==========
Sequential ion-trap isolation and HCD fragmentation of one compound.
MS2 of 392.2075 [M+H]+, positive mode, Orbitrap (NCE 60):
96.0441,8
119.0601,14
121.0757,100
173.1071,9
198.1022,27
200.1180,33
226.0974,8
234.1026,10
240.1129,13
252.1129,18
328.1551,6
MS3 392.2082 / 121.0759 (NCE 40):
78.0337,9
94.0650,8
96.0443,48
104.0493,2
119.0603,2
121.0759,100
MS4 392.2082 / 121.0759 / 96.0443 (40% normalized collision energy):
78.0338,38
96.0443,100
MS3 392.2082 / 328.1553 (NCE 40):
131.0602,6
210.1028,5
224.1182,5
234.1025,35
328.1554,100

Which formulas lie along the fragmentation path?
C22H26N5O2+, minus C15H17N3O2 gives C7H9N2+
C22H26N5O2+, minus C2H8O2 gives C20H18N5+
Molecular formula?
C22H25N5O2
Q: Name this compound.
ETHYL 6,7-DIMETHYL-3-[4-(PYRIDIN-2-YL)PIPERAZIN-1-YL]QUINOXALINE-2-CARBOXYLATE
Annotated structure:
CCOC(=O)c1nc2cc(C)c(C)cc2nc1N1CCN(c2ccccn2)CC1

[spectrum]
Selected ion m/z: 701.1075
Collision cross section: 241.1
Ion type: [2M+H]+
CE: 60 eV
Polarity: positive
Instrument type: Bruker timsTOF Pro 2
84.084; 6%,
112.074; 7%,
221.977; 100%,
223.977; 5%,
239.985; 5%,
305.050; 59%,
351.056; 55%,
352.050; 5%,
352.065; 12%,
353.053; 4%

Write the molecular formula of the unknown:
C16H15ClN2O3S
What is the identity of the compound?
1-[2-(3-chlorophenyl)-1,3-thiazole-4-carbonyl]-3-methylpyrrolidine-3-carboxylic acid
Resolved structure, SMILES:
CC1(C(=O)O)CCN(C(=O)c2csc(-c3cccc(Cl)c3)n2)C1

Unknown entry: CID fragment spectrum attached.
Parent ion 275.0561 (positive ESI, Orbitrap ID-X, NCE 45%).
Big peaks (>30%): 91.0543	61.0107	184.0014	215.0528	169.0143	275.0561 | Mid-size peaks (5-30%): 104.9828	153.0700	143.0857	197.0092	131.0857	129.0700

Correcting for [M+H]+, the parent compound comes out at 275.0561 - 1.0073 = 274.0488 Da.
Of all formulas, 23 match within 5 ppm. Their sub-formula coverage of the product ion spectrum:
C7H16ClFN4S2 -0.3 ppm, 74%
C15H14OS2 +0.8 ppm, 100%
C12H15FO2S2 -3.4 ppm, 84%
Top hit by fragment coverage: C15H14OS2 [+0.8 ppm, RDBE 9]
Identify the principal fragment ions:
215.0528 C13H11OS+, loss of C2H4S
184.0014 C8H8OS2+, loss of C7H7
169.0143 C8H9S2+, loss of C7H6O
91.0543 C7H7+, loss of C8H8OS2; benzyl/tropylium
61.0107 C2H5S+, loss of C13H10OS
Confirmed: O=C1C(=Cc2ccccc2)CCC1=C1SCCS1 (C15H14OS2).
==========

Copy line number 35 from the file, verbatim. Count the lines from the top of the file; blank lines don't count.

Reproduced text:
Q: Name this compound.